Going to production

This section covers everything you need to know before going to production.



Before going to production make sure you have checked everything:

  1. Migrations are up-to-date

  2. Static files are all present

  3. There are no security or other django warnings

Checking migrations, static files, and security is done inside ci.sh script.

We check that there are no unapplied migrations:

python manage.py makemigrations --dry-run --check

If you have forgotten to create a migration and changed the model, you will see an error on this line.

We also check that static files can be collected:

DJANGO_ENV=production python manage.py collectstatic --no-input --dry-run

However, this check does not cover all the cases. Sometimes ManifestStaticFilesStorage will fail on real cases, but will pass with --dry-run option. You can disable --dry-run option if you know what you are doing. Be careful with this option, when working with auto-uploading your static files to any kind of CDNs.

That’s how we check django warnings:

DJANGO_ENV=production python manage.py check --deploy --fail-level WARNING

These warnings are raised by django when it detects any configuration issues.

This command should give not warnings or errors. It is bundled into docker, so the container will not work with any warnings.

Static and media files

We use /var/www/django folder to store our media and static files in production as /var/www/django/static and /var/www/django/media. Docker uses these two folders as named volumes. And later these volumes are also mounted to caddy with ro mode so it possible to read their contents.

To find the exact location of these files on your host you will need to do the following:

docker volume ls  # to find volumes' names
docker volume inspect VOLUME_NAME

Sometimes storing your media files inside a container is not a good idea. Use CDN when you have a lot of user content or it is very important not to lose it. There are helper libraries to bind django and these services.

If you don’t need media files support, just remove the volumes.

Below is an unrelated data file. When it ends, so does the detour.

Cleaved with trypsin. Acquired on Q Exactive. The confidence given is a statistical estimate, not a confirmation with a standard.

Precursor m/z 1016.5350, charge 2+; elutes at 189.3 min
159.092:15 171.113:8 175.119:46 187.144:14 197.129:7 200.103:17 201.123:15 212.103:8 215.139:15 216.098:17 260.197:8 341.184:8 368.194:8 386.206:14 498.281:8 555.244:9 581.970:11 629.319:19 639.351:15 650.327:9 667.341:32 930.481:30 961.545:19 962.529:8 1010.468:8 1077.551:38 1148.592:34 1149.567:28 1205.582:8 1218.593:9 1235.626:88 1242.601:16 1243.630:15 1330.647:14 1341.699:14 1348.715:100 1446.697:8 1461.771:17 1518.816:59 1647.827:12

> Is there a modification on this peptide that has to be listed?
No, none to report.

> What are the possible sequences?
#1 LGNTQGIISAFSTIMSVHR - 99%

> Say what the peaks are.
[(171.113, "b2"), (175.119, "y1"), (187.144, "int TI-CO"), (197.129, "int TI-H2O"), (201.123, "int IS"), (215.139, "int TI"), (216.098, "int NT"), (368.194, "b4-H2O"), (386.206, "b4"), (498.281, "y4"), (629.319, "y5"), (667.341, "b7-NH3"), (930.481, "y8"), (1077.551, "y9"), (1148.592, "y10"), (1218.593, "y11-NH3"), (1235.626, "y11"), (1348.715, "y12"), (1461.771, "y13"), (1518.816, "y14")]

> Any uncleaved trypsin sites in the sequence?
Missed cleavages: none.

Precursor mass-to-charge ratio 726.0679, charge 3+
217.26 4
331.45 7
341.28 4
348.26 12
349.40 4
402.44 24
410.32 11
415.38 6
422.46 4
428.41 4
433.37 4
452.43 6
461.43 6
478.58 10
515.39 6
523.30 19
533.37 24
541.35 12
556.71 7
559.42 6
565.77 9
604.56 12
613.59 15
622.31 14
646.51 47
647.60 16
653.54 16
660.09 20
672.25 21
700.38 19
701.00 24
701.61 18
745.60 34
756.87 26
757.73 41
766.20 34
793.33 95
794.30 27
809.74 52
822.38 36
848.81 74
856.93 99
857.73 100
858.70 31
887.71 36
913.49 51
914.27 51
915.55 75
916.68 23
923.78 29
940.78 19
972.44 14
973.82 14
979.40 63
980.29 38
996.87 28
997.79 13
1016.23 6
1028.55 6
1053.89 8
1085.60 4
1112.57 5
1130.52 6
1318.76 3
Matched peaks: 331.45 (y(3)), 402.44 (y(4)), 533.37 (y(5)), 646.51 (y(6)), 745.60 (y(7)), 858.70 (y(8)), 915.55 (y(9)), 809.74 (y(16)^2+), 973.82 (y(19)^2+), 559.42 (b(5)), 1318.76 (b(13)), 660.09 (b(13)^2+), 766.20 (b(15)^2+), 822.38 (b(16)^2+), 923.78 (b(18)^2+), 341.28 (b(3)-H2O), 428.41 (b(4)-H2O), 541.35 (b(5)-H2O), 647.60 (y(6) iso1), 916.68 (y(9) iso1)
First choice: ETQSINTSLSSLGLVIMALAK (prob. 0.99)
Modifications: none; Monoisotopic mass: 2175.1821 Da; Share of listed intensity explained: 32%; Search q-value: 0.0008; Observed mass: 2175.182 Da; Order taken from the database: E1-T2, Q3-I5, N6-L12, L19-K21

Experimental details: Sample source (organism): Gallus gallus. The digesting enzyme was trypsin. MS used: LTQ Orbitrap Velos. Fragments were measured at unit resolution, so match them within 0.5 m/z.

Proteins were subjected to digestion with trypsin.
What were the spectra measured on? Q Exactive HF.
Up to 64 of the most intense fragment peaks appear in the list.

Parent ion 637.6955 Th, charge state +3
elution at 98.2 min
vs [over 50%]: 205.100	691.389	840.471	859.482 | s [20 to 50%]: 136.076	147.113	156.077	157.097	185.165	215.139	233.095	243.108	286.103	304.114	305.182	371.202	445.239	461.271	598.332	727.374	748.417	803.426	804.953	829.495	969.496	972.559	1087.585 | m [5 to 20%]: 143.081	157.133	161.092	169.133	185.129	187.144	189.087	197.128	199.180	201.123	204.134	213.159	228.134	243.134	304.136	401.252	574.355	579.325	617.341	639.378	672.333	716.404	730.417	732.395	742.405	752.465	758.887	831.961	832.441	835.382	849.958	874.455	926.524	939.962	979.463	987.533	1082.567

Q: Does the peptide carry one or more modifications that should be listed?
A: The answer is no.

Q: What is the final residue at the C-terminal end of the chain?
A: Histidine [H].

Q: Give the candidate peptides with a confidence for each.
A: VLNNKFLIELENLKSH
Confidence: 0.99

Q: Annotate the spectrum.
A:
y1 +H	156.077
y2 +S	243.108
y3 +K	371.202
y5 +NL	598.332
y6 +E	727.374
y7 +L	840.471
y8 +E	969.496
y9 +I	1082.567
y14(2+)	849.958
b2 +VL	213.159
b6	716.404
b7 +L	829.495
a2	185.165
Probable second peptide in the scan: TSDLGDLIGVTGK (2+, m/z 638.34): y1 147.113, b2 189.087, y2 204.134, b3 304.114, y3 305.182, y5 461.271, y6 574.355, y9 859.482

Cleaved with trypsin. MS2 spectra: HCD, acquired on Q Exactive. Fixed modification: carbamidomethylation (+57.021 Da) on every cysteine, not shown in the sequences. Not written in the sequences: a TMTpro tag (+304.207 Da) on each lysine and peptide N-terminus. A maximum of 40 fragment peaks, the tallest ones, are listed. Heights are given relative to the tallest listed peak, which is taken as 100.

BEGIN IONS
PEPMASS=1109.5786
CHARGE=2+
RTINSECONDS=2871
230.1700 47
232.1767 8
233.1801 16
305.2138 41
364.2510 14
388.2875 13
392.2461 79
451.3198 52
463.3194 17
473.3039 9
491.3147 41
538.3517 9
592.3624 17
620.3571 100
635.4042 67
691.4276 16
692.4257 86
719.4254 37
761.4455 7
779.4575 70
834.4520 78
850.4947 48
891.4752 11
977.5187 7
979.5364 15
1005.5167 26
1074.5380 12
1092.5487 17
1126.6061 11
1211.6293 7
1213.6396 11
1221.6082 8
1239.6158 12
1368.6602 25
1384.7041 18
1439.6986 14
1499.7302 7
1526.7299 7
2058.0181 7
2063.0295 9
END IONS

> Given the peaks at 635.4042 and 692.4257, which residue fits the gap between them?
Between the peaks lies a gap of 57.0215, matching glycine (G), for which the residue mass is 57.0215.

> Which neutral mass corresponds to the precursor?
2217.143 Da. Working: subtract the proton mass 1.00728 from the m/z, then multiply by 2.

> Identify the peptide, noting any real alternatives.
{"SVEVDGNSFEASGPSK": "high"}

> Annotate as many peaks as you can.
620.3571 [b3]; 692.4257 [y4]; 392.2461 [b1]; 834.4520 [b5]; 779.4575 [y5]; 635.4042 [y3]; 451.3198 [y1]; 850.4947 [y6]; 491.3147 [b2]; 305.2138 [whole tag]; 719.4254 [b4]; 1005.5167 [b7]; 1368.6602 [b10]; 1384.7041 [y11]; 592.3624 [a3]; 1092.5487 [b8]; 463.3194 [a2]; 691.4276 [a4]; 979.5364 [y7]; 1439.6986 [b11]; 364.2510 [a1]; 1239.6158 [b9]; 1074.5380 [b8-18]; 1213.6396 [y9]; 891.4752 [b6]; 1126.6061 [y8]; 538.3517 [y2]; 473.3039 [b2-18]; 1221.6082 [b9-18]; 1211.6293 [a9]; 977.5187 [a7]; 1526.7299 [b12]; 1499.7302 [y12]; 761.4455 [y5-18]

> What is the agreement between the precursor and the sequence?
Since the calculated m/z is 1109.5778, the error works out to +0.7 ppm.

We do run migration in the gunicorn.sh by default. Why do we do this? Because that’s probably the easiest way to do it. But it clearly has some disadvantages:

  • When scaling your container for multiple nodes you will have multiple threads running the same migrations. And it might be a problem since migrations do not guarantee that it will work this way.

  • You can perform some operations multiple times

  • Possible other evil things may happen

So, what to do in this case? Well, you can do whatever it takes to run migrations in a single thread. For example, you can create a separate container to do just that. Other options are fine as well.


Sometimes using postgres inside a container is not a good idea. So, what should be done in this case?

First of all, move your database docker service definition inside docker-compose.override.yml. Doing so will not affect development, but will remove database service from production. Next, you will need to specify extra_hosts to contain your postgresql address. Lastly, you would need to add new hosts to pg_hba.conf.

Here is a nice tutorial about this topic.


Let’s Encrypt

We are using Caddy and Let's Encrypt for HTTPS. The Caddy webserver used in the default configuration will get you a valid certificate from Let's Encrypt and update it automatically. All you need to do to enable this is to make sure that your DNS records are pointing to the server Caddy runs on.

Read more: Automatic HTTPS in Caddy docs.

Caddyfile validation

You can also run -validate command to validate Caddyfile contents.

Here’s it would look like:

docker compose -f docker-compose.yml -f docker/docker-compose.prod.yml \
  run --rm caddy -validate

This check is not included in the pipeline by default, because it is quite long to start all the machinery for this single check.

Disabling HTTPS

You would need to disable https inside Caddy and in production settings for Django. Because Django itself also redirects to https. See docs.

You would also need to disable manage.py check in docker/ci.sh. Otherwise, your application won’t start, it would not pass django’s security checks.

Disabling WWW subdomain

If you for some reason do not require www. subdomain, then delete www.{$DOMAIN_NAME} section from Caddyfile.

Third-Level domains

You have to disable www subdomain if your app works on third-level domains like:

  • kira.wemake.services

  • support.myapp.com

Otherwise, Caddy will server redirects to www.example.yourdomain.com.

Further reading